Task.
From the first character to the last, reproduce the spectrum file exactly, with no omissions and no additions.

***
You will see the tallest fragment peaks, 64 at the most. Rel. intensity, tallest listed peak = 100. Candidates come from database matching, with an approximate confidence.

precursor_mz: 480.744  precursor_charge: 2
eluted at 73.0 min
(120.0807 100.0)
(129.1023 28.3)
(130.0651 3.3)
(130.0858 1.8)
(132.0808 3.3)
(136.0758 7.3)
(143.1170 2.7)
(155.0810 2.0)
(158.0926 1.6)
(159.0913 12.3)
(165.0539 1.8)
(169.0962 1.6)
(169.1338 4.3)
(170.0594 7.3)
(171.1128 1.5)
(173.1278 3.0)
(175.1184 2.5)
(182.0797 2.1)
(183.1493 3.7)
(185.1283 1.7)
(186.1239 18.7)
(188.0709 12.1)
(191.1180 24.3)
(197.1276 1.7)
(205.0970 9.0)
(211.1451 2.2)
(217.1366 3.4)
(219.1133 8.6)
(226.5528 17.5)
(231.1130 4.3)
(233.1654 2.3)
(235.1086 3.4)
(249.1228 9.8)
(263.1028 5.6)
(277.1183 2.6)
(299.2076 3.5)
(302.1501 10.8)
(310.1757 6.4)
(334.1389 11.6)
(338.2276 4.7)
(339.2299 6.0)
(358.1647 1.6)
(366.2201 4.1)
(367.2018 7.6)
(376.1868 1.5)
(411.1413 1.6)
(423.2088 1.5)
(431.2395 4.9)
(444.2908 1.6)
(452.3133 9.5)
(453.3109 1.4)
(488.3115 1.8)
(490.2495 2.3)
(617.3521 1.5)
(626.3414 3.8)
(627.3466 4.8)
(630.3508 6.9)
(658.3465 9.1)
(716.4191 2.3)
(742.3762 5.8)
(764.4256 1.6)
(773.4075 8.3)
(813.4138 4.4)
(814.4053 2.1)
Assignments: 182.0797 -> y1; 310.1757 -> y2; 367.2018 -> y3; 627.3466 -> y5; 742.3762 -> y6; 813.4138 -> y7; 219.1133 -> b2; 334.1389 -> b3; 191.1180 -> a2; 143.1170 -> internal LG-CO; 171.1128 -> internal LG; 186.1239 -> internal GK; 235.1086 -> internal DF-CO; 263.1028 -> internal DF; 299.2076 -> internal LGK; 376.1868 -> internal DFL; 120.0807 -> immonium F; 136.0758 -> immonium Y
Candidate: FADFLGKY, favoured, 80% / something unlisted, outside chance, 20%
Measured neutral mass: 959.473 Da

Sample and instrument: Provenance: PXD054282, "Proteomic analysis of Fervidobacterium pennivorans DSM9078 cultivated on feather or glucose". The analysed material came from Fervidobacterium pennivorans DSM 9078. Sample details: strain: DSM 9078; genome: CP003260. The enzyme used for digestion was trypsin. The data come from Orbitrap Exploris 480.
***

You will see the tallest fragment peaks, 64 at the most. Rel. intensity, tallest listed peak = 100. Candidates come from database matching, with an approximate confidence.

precursor_mz: 480.744  precursor_charge: 2
eluted at 73.0 min
(120.0807 100.0)
(129.1023 28.3)
(130.0651 3.3)
(130.0858 1.8)
(132.0808 3.3)
(136.0758 7.3)
(143.1170 2.7)
(155.0810 2.0)
(158.0926 1.6)
(159.0913 12.3)
(165.0539 1.8)
(169.0962 1.6)
(169.1338 4.3)
(170.0594 7.3)
(171.1128 1.5)
(173.1278 3.0)
(175.1184 2.5)
(182.0797 2.1)
(183.1493 3.7)
(185.1283 1.7)
(186.1239 18.7)
(188.0709 12.1)
(191.1180 24.3)
(197.1276 1.7)
(205.0970 9.0)
(211.1451 2.2)
(217.1366 3.4)
(219.1133 8.6)
(226.5528 17.5)
(231.1130 4.3)
(233.1654 2.3)
(235.1086 3.4)
(249.1228 9.8)
(263.1028 5.6)
(277.1183 2.6)
(299.2076 3.5)
(302.1501 10.8)
(310.1757 6.4)
(334.1389 11.6)
(338.2276 4.7)
(339.2299 6.0)
(358.1647 1.6)
(366.2201 4.1)
(367.2018 7.6)
(376.1868 1.5)
(411.1413 1.6)
(423.2088 1.5)
(431.2395 4.9)
(444.2908 1.6)
(452.3133 9.5)
(453.3109 1.4)
(488.3115 1.8)
(490.2495 2.3)
(617.3521 1.5)
(626.3414 3.8)
(627.3466 4.8)
(630.3508 6.9)
(658.3465 9.1)
(716.4191 2.3)
(742.3762 5.8)
(764.4256 1.6)
(773.4075 8.3)
(813.4138 4.4)
(814.4053 2.1)
Assignments: 182.0797 -> y1; 310.1757 -> y2; 367.2018 -> y3; 627.3466 -> y5; 742.3762 -> y6; 813.4138 -> y7; 219.1133 -> b2; 334.1389 -> b3; 191.1180 -> a2; 143.1170 -> internal LG-CO; 171.1128 -> internal LG; 186.1239 -> internal GK; 235.1086 -> internal DF-CO; 263.1028 -> internal DF; 299.2076 -> internal LGK; 376.1868 -> internal DFL; 120.0807 -> immonium F; 136.0758 -> immonium Y
Candidate: FADFLGKY, favoured, 80% / something unlisted, outside chance, 20%
Measured neutral mass: 959.473 Da

Sample and instrument: Provenance: PXD054282, "Proteomic analysis of Fervidobacterium pennivorans DSM9078 cultivated on feather or glucose". The analysed material came from Fervidobacterium pennivorans DSM 9078. Sample details: strain: DSM 9078; genome: CP003260. The enzyme used for digestion was trypsin. The data come from Orbitrap Exploris 480.